Planning out retirement can be daunting, regardless of your age. But one of the most common retirement savings options in Canada, the Registered Retirement Savings Plan (RRSP), isn’t as popular as it used to be, according to a recent poll by CIBC.
CIBC’s Managing Director of Tax & Estate Planning Jamie Golombek says fewer Canadians are contributing to those plans, and more people are withdrawing from them early. In his most recent note to investors, Golombek highlights some of the myths that have manifested around the RRSP, and explains why those misconceptions can actually be a huge hinderance to long-term savings goals.
Myth 1: TFSAs are a better retirement investing vehicle than RRSPs.
You put your money in, you take your money out, and the tax man doesn’t touch a cent. Pretty great, right? That’s certainly what many Canadians think — 67 per cent of those surveyed said a Tax-Free Savings Account (TFSA) is a better way to save because all contributions are tax free forever. With an RRSP, you’re paying taxes on the money when you withdraw it during retirement.
While the TFSA may be a good choice for some people, it certainly shouldn’t be the default for all Canadians to save for retirement.
“Although a TFSA may be a better choice for those currently in a lower tax bracket or early in their income-earning years, an RRSP can provide a completely tax-free rate of return and is frequently the best option for retirement savings,” says Golombek.
Those who are in a lower tax bracket or people who are early in their income-earning years can make more strategic use of TFSAs as retirement vehicles, but everyone else should be using an RRSP. TFSAs also have an annual limit on how much you can contribute, which varies from year to year. This tax year’s contribution limit is $5,500, and the limit is cumulative for all past years, so if you’ve never put money in a TFSA, you can contribute up to $57,500 for the 2017 tax year.
Myth 2: RRSPs are pointless, because you have to pay tax when you withdraw it.
In the CIBC poll, 39 per cent of people surveyed said it was pointless to have an RRSP, as they’ll have to pay the tax on that income later on, anyway.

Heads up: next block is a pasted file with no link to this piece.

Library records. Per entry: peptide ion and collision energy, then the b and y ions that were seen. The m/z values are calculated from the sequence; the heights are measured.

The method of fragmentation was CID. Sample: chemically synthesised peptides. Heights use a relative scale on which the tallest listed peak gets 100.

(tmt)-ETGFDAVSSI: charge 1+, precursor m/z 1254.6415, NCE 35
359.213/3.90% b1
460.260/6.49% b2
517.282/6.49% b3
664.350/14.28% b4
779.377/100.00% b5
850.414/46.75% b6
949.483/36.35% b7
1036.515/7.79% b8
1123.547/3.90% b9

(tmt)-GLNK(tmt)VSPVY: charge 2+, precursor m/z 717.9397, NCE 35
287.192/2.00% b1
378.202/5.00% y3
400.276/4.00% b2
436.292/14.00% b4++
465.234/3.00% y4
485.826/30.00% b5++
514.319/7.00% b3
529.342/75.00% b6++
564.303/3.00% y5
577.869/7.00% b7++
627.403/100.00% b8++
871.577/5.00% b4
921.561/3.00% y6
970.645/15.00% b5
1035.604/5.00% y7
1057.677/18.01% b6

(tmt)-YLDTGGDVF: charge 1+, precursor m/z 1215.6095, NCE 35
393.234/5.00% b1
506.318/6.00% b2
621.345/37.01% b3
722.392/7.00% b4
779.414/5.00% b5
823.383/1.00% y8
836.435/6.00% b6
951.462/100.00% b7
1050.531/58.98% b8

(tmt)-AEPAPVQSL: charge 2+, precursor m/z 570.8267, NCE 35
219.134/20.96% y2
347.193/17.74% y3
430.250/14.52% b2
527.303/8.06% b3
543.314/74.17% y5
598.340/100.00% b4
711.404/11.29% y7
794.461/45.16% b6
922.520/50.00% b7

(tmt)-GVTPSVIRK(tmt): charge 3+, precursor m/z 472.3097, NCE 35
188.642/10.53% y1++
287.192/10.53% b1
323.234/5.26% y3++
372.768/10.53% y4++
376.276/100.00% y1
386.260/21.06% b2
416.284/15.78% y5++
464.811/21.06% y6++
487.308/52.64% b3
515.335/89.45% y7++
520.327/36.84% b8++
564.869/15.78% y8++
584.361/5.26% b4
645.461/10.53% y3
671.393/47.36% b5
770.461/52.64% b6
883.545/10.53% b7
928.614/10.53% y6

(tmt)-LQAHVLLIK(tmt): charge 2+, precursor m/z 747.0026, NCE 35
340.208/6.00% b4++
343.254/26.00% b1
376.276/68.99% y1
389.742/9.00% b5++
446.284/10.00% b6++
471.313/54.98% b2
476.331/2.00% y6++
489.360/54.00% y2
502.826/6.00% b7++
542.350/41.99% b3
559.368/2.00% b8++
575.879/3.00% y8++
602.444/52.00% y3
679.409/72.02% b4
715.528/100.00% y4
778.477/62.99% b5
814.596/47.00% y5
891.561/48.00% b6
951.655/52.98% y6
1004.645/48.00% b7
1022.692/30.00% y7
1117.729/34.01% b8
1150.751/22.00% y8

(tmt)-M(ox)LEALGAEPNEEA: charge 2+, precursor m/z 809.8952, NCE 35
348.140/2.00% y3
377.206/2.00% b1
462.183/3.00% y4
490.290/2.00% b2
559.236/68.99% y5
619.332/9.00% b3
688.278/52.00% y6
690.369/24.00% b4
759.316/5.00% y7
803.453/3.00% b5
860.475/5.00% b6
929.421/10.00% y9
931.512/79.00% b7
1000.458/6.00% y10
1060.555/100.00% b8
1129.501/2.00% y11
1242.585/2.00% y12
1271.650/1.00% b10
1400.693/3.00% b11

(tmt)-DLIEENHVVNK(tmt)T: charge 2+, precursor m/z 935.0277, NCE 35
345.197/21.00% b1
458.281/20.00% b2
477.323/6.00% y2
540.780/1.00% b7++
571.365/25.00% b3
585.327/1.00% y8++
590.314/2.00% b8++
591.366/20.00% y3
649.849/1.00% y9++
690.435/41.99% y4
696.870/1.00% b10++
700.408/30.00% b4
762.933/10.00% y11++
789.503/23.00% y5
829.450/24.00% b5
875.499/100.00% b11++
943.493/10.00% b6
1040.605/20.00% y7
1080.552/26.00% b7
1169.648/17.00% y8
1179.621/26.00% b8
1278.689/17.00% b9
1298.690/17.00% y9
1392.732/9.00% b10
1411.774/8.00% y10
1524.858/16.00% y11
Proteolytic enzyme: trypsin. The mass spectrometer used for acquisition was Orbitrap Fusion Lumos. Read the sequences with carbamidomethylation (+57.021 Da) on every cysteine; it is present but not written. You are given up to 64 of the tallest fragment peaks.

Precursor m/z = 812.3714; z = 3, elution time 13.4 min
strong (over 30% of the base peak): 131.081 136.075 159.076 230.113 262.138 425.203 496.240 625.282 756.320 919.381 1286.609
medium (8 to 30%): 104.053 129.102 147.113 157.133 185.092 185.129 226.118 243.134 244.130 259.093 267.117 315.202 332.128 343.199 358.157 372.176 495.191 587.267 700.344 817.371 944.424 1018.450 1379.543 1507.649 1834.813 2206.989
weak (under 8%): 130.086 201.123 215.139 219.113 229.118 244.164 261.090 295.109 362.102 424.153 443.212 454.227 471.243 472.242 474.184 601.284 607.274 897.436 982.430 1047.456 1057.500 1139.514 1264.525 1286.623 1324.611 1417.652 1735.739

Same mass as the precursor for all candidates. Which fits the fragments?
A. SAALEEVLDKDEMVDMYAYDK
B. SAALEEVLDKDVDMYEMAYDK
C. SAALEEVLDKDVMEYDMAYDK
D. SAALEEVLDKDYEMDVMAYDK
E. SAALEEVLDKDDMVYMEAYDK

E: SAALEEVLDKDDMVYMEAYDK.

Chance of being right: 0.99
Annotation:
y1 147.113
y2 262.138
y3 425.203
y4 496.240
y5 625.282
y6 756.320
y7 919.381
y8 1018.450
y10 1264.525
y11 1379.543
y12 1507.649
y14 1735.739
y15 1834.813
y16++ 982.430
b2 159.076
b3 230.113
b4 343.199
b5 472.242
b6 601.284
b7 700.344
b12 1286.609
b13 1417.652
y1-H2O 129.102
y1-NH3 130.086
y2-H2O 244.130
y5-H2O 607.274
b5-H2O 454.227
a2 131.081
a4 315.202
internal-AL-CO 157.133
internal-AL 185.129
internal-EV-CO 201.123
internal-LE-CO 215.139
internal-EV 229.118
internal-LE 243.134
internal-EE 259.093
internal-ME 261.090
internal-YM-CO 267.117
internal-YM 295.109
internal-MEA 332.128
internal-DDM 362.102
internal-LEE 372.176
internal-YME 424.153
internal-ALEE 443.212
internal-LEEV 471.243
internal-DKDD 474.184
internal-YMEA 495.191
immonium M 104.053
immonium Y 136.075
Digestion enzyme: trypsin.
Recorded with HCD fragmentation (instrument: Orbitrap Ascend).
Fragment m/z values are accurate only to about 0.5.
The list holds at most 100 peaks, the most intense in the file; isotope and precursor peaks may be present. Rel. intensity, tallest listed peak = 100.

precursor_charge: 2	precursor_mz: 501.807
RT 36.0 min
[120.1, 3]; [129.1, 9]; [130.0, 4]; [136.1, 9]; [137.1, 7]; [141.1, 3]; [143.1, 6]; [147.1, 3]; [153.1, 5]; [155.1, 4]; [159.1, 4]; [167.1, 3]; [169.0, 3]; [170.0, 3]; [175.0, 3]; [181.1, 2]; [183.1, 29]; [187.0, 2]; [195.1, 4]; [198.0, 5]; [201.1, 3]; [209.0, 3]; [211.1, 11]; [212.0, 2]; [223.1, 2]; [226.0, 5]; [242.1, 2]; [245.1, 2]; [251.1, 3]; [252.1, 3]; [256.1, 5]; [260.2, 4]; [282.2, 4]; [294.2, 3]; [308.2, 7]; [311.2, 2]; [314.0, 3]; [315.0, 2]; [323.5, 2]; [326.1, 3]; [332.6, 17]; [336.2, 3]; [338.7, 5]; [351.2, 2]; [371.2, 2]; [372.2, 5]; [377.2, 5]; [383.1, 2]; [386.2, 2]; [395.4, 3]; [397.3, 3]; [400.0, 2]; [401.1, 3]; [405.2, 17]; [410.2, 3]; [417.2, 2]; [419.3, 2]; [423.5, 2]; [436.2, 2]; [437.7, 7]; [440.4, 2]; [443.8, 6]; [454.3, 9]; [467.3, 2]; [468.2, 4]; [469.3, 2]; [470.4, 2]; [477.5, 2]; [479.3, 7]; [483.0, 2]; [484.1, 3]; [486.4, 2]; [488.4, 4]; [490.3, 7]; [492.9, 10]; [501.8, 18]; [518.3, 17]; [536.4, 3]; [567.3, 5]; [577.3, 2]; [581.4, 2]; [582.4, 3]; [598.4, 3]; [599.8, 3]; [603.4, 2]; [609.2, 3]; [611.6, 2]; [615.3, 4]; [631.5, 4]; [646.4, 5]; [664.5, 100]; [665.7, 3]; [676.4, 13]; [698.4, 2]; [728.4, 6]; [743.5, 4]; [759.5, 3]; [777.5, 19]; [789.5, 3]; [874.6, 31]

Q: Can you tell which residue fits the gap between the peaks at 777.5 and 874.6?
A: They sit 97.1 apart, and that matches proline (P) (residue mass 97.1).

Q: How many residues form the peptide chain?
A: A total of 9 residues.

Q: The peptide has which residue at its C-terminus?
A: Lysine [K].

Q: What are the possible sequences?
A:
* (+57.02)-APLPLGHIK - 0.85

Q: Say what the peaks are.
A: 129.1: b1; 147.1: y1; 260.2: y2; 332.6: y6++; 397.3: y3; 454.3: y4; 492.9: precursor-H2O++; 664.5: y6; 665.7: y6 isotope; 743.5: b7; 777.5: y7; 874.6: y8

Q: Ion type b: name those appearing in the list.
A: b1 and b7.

Golombek points out in his report that there are actually plenty of tax-related reasons to contribute to an RRSP: 1) you get a tax deduction the year you contribute to your RRSP, 2) if the tax rate is lower the year you take out the money, you’ll actually get a better after-tax rate of return, and 3) when you grow your income inside a registered vehicle like a RRSP, you won’t pay capital gains tax.
“The bottom line is that there’s no point having non-registered investments unless you have maxed out your TFSA or RRSP room,” says Golombek.
Myth 3: Other sources will fund retirement, so an RRSP isn’t needed.
49 per cent of Canadians who responded in the poll don’t cite an RRSP as one of their main sources of income for retirement. Primary sources of income are expected to be government pensions/benefits (57 per cent), employer-sponsored pensions (34 per cent), TFSAs (32 per cent), equity in the primary residence (19 per cent), non-registered investments (18 per cent), inheritance (11 per cent), real estate investments (8 per cent), rental property income (7 per cent), and lottery winnings (4 per cent).
In 2018, the maximum monthly payment amount for a government pension plan was $1,134.17, or $13,610.04 annually. These benefits are only available after you turn 65, so if you plan on spending more than that amount every month in retirement, a supplementary income, like funds from an RRSP, may be necessary.
“Moreover,” says Golombek, “57% of respondents said they wished they knew what retirement savings strategy was best for them. Yet among those who were currently not retired or only semi-retired, only 10% had a formal and detailed plan that describes the lifestyle they want in retirement, the income they will need, and take measures to save regularly to achieve their goals.”
Only 60 per cent of Canadians have an RRSP, and that number drops the younger the demographic; only 49 per cent of 18-to-34-year-olds have an RRSP. Even fewer Canadians (and especially Millennials) plan on contributing to their RRSP this tax year (42 per cent and 40 per cent respectively).
Golombek recommends consulting with a financial professional to plan out the best course of action for funding retirement goals.